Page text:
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A Red Wallflower by Susan Warner

'The elder Dallas caressed his whiskers and pondered


much danger!'

'I don't know.'

'Who's to put them in his head? Gainsborough is not a bit of a radical.'

'He is not one of us,' said Mrs. Dallas. 'And Pitt is very independent, and takes his own views from nobody or from anybody. See his educating this girl, now.'

'Educating her!'

'Yes, he is with her and her father a great piece of every day; reading and talking and walking and drying flowers and giving lessons. I don't know what all they are doing. But in my opinion Pitt might be better employed.'

'That won't last,' said the father with a half laugh.

'What ought not to last, had better not be begun,' Mrs. Dallas said sententiously.

There was a pause.

'What are you afraid of, wife?'

'I am afraid of Pitt's wasting his time.'

'You have never been willing to have him go until now. I thought you stood in the way.'

'He was not wasting his time until lately. He was as well at home. But there must come an end to that,' the mother said, with another slight sigh. She was not a woman given to sighing; it meant much from her.

'But England?' said

Mr. Dallas. 'What's your notion about England? Oxford is very well, but the ocean lies between.'

'Where would _you_ send him?'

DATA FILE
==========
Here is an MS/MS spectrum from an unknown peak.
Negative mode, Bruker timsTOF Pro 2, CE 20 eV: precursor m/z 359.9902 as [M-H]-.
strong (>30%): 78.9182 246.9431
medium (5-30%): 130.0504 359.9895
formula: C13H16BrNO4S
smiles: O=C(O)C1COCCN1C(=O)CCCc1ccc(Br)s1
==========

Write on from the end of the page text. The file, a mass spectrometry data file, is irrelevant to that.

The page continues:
'I'd send him to the best there is on this side.'

'That's not Oxford. I believe it would be good for him to be out of this country for a while; forget some of his American notions, and get right English ones. Pitt is a little too independent.'

The elder Dallas caressed his whiskers and pondered. If the truth were told, he had been about as unwilling to let his son go away from home as ever his mother could be. Pitt was simply the delight and pride of both their hearts; the one thing they lived for; the centre of all hopes, and the end of all undertakings. No doubt he must go to college; but the evil day had been pushed far off, as far as possible. Pitt was a son for parents to be proud of. He had the good qualities of both father and mother, with some added of his own which they did not share, and which perhaps therefore increased their interest in him.

'I expect he will have a word to say about the matter himself,' the father remarked. 'Oh, well! there's no raging hurry, wife.'

'Husband, it would be a good thing for him to see the English Church as it is in England, before he gets much older.'

'What then?'

'He would learn to value it. The cathedrals, and the noble services in them, and the bishops; and the feeling that everybody around him goes the same way; there's a great deal of power in that. Pitt would be impressed by it.'

'By the feeling that everybody around him goes that way? Not he. That's quite as likely to stir him up to go another way.'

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